The Pukiche Girl Child Foundation

4 Grassroots Activists Share Stories of COVID-19 Heightening Sexual Violence in Kenya and Nigeria

Why Global Citizens Should Care
The UN’s Global Goal 5 aims to end gender inequality in all its forms. However, the COVID-19 pandemic has undone much positive progress, with widespread reports of domestic abuse, female genital mutilation (FGM), and further gender violence only getting worse  amid lockdowns. Take action to protect marginalised communities from coronavirus by joining our Global Goal: Unite for Our Future campaign here.

Since the start of the COVID-19 pandemic, anti-FGM campaigners Dr. Leyla Hussein OBE and Bethel Tadesse have been hosting webinars and online support groups from their base in London for grassroots activists working to end violence against girls and women all over the world.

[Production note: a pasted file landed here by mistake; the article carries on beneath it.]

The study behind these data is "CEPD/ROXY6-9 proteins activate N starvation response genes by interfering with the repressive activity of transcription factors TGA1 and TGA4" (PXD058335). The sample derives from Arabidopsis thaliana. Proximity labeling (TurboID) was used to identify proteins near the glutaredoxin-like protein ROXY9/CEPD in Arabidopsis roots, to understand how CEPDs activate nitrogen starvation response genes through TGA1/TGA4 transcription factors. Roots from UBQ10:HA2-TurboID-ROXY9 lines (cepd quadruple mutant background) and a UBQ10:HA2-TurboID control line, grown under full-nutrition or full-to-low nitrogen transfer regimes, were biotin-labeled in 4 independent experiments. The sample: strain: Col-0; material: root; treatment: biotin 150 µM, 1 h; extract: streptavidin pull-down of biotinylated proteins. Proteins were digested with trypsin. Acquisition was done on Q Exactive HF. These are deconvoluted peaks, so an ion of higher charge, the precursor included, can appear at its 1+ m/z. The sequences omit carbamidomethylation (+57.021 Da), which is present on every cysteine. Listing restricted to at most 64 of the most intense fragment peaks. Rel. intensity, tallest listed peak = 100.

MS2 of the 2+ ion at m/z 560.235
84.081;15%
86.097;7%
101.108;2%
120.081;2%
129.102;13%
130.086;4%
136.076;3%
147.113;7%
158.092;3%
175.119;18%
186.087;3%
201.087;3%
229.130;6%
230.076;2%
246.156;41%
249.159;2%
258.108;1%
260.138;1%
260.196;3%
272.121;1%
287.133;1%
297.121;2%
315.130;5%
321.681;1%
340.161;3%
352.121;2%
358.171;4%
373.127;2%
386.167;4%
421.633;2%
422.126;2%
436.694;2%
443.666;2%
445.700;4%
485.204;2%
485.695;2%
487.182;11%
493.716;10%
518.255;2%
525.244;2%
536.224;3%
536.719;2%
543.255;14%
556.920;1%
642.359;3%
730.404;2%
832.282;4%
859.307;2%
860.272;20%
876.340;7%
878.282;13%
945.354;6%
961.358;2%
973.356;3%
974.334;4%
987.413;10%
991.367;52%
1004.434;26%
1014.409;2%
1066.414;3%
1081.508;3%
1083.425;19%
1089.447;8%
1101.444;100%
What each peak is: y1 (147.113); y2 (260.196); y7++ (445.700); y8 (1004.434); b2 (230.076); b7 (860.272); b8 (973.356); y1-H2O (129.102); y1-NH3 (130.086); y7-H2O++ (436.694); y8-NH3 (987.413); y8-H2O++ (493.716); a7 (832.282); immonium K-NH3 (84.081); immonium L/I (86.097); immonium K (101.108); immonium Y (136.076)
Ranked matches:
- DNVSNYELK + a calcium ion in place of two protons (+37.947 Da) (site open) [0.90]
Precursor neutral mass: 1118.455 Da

During these sessions they have heard the struggles of those facing increased violence and abuse, and the hardships and challenges of the activists working against it. 

In this article contributed by Hussein and Tadesse, they share some of the stories (with permission) from the activists working on the ground tackling sexual violence in the most challenging of circumstances. Learn their names: Bernice Ede, Jeremiah Kipainoi, Clare Henshaw, and Ruth Kilimo.

Editor’s note: his article contains details of sexual and gender-based violence. 

“I was raped by my 17-year-old brother. He also raped my younger sister.” 

This is a sentence most of us thankfully rarely read, let alone hear directly from a traumatised young girl, telling her story for the first time. But stories like this are a daily reality for activists all over the world. 

Grassroots activists — meaning those working directly with people on the ground — are some of the most underrated and undervalued members of our societies. That’s especially true for those working with the most vulnerable girls.